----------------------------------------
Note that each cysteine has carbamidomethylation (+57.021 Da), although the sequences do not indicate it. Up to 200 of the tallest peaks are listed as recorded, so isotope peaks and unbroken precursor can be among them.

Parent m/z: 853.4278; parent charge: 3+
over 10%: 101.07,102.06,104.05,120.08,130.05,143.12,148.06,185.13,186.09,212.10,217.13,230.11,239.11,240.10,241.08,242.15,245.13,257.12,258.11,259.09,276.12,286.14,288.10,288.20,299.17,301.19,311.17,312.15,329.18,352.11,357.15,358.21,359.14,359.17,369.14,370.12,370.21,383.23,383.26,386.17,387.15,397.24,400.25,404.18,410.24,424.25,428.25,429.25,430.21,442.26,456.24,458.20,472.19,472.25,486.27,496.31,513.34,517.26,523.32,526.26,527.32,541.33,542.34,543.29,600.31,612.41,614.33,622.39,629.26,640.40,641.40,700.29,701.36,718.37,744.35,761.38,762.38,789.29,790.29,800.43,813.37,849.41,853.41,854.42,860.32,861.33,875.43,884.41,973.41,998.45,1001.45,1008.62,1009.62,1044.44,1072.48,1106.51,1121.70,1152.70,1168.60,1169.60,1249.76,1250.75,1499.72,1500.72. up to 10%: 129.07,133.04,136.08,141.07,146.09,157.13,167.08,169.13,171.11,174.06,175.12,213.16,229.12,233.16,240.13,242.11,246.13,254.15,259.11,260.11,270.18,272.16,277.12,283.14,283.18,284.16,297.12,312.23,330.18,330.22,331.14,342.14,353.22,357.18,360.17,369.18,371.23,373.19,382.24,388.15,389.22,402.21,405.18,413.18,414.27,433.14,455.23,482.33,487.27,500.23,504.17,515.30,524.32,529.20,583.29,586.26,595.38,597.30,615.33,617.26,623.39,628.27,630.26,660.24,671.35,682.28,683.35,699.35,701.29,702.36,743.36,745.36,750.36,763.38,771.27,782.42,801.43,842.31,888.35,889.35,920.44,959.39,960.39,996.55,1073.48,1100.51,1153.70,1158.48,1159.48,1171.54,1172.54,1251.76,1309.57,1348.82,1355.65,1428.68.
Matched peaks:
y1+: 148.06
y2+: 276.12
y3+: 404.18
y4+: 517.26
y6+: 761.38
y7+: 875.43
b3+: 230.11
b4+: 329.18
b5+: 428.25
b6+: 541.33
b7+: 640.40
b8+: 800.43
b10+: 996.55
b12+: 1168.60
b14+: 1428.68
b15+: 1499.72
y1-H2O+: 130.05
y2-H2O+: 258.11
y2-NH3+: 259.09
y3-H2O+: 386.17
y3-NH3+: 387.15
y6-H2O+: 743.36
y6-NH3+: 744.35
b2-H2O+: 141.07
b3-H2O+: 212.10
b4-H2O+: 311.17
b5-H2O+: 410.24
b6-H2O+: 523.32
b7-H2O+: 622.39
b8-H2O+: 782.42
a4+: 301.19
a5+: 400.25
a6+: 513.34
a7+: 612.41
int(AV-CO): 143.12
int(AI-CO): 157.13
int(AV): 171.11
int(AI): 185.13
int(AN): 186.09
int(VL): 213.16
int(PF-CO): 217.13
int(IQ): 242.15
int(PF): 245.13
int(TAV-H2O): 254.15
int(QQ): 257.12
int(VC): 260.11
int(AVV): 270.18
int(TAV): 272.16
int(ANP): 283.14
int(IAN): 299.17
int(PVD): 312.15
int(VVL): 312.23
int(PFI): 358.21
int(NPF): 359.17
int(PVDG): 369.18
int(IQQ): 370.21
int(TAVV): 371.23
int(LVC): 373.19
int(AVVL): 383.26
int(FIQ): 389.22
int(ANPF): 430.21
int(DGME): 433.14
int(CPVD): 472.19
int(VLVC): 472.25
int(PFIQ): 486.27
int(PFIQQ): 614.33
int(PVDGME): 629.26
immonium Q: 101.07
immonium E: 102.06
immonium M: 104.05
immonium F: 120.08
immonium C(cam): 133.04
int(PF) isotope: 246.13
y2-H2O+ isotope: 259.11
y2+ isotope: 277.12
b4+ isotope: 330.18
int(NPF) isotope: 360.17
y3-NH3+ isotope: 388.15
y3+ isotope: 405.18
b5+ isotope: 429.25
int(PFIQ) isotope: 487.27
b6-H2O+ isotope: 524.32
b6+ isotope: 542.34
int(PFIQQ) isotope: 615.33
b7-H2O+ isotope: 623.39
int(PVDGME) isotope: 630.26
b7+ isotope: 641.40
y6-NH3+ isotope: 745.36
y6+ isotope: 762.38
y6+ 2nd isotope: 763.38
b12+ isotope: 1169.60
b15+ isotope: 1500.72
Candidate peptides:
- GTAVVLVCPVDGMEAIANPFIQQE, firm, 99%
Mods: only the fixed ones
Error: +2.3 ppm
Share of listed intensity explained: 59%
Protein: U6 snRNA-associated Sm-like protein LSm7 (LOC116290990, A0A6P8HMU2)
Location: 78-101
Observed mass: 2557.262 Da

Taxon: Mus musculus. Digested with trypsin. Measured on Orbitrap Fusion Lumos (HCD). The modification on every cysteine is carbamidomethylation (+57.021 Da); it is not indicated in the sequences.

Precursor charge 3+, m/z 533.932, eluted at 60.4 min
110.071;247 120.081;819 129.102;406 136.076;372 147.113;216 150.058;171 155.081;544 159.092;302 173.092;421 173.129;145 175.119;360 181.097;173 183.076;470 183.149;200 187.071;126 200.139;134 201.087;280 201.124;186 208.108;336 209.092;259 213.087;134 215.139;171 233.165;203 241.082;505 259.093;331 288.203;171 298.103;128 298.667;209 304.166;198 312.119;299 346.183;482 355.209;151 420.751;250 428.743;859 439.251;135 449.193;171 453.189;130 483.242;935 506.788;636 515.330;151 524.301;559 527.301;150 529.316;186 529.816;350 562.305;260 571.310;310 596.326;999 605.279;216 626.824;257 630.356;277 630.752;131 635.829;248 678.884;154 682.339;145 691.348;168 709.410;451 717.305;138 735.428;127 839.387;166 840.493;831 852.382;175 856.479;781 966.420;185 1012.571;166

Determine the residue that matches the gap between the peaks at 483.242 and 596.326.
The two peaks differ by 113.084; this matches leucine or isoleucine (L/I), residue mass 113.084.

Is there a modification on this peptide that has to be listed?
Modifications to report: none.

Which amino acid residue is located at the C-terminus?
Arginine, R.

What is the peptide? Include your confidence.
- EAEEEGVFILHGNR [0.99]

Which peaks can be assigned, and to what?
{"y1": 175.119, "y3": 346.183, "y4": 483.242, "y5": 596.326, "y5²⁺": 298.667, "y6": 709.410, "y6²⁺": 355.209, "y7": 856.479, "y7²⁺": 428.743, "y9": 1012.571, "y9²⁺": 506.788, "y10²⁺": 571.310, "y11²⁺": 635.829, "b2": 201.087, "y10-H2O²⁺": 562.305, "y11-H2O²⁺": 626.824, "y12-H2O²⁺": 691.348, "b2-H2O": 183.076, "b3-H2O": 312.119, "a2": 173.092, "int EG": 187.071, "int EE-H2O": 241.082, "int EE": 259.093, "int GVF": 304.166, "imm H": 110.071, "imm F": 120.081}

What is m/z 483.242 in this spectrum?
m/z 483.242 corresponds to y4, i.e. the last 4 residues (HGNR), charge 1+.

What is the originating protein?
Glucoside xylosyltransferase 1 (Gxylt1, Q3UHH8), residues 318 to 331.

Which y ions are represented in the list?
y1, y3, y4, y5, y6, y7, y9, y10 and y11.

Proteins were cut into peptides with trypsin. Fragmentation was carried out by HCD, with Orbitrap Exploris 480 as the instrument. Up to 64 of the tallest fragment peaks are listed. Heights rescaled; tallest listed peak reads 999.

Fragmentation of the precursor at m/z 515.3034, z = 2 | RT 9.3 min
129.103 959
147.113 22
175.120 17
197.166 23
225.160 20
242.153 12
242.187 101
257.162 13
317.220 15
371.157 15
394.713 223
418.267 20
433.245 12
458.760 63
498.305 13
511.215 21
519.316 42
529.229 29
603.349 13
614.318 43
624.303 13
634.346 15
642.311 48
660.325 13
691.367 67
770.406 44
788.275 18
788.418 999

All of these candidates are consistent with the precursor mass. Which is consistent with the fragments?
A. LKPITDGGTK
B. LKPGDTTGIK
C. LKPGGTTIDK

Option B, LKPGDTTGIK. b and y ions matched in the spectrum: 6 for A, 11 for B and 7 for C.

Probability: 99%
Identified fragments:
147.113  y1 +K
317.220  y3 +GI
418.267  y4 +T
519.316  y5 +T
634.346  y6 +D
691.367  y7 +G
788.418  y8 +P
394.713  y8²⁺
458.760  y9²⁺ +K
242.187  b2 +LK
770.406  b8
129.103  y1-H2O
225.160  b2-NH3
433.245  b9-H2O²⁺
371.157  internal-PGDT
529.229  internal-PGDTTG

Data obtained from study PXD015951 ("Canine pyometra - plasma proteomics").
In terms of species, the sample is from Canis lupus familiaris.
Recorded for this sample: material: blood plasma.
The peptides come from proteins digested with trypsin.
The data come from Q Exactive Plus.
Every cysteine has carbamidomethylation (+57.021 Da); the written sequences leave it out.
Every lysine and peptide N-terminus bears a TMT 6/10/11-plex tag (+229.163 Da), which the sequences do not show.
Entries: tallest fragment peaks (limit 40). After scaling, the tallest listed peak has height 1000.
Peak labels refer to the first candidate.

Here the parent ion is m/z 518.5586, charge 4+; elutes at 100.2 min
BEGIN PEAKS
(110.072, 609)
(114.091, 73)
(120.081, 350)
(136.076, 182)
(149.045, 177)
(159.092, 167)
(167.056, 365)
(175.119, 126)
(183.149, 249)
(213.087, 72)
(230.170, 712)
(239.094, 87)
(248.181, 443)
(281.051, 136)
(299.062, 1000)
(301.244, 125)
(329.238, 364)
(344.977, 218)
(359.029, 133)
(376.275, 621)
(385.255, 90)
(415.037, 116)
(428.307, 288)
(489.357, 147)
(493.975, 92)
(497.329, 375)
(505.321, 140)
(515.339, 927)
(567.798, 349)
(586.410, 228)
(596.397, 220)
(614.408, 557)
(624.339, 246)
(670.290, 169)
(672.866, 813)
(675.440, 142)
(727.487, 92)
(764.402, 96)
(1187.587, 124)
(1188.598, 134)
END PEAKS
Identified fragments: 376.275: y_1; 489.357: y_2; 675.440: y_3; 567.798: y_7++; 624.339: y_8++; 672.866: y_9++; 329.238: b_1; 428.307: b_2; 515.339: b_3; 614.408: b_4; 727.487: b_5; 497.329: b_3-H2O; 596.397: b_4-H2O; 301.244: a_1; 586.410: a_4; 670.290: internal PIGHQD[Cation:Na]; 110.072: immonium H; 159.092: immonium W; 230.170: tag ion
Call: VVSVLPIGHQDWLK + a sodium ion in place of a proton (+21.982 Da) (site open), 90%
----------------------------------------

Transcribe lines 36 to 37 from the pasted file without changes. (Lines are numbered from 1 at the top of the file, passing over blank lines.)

a5+: 400.25
a6+: 513.34